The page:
THE ICEMEN by M.E. Morris

THE ICEMEN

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KIRKUS REVIEW

Nazis infest the bottom of the globe in this glacially slow thriller from the author of Alpha Bug. In Argentina, a group of Nazi war criminals led by the redoubtable Martin Bormann (he of the ""wrinkled yellow skin"") plan to colonize a remote area of Antarctica. In the Middle East, Arab terrorists negotiate to purchase a deadly biological weapon from the Nazis for a half a billion dollars. While these plot lines snail their way together, handsome Marc Bradford and his gorgeous sidekick, Lt. Sheila ""Frosty"" Kohn (""the raven-haired aviatrix fit into a flight suit like it was painted on""), fly their elite US Navy squadron to Antarctica, with scenic stopovers in Hawaii and New Zealand. Once on the White Continent, Morris cranks up his snowmaking machine--but only white plastic comes out. Feisty Frosty shows her mettle by bullying a sexist reporter; an Israeli Nazi-hunter turns up, as does a KGB agent; Frosty survives a helicopter crash only to be taken prisoner by the Nazis; the KGB man poisons the Nazi-hunter ""to sow discord""; the Nazis use Frosty as a human guinea pig to test a vaccine for their deadly bug; Bradford and the KGB defeat the Nazis in a gunfight at the Ice-Caked Corral; Frosty flies again (""Way to go, Frosty, thought Marc with a smile""). Lots of aviation hardware and Navy j argon will please military fiction fans, and the Antarctic locale has a fierce allure (just barely visible through Morris' technoprose). But the characters are about as animated as a flock of stuffed penguins, and the bloodless plot offers nothing beyond a rehashed premise (Return of the Nazi Hordes), predictable twists, and filmsy excuses for picture-postcard scenery. Recommended only if Antarctica is in your travel plans this year.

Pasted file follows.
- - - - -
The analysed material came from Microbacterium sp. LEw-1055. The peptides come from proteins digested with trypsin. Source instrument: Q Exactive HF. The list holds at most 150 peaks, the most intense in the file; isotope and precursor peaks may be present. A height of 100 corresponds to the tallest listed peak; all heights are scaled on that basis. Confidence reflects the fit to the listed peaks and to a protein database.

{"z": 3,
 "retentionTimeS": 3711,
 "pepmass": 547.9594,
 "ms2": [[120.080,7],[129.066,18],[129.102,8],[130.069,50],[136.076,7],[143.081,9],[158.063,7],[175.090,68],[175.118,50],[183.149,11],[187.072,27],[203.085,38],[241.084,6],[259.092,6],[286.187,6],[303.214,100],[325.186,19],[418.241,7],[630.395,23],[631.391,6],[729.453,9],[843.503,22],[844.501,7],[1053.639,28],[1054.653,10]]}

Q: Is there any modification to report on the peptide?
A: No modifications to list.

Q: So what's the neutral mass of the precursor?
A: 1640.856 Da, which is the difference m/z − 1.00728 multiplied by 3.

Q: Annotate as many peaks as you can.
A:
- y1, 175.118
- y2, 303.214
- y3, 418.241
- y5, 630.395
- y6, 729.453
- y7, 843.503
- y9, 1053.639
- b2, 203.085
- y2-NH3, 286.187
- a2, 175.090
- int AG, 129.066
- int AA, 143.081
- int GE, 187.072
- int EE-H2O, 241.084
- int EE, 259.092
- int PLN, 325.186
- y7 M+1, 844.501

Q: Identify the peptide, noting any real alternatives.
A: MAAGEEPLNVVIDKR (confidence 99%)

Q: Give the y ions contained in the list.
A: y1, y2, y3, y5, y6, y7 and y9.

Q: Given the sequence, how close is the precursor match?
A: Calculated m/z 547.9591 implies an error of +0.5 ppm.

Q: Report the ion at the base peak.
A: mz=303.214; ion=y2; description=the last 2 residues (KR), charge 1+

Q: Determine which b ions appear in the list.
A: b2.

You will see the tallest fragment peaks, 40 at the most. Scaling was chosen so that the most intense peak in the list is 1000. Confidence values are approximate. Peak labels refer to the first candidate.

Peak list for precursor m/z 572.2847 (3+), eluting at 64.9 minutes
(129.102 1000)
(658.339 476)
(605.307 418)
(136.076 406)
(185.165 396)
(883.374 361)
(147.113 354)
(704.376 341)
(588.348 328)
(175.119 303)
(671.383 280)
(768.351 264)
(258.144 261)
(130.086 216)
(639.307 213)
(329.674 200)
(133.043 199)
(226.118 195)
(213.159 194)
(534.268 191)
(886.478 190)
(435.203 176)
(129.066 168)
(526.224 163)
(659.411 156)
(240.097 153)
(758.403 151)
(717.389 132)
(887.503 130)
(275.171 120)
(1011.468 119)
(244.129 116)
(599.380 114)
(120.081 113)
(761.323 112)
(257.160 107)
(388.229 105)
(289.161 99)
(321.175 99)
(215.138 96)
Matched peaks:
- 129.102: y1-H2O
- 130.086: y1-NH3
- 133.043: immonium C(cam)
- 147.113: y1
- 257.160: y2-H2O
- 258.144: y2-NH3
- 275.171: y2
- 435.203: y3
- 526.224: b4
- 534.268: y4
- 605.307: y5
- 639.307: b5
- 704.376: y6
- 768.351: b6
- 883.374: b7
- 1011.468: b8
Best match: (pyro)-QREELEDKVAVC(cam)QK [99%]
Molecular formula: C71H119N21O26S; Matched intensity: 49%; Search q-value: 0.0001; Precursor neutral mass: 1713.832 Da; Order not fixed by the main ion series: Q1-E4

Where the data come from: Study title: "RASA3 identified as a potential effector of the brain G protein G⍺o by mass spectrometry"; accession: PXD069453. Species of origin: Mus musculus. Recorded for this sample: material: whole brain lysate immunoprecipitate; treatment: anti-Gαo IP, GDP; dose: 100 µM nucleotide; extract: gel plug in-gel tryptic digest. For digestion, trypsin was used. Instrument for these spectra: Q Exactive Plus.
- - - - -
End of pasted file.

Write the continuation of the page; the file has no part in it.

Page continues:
Pub Date: Sept. 1st, 1988
Publisher: Presidio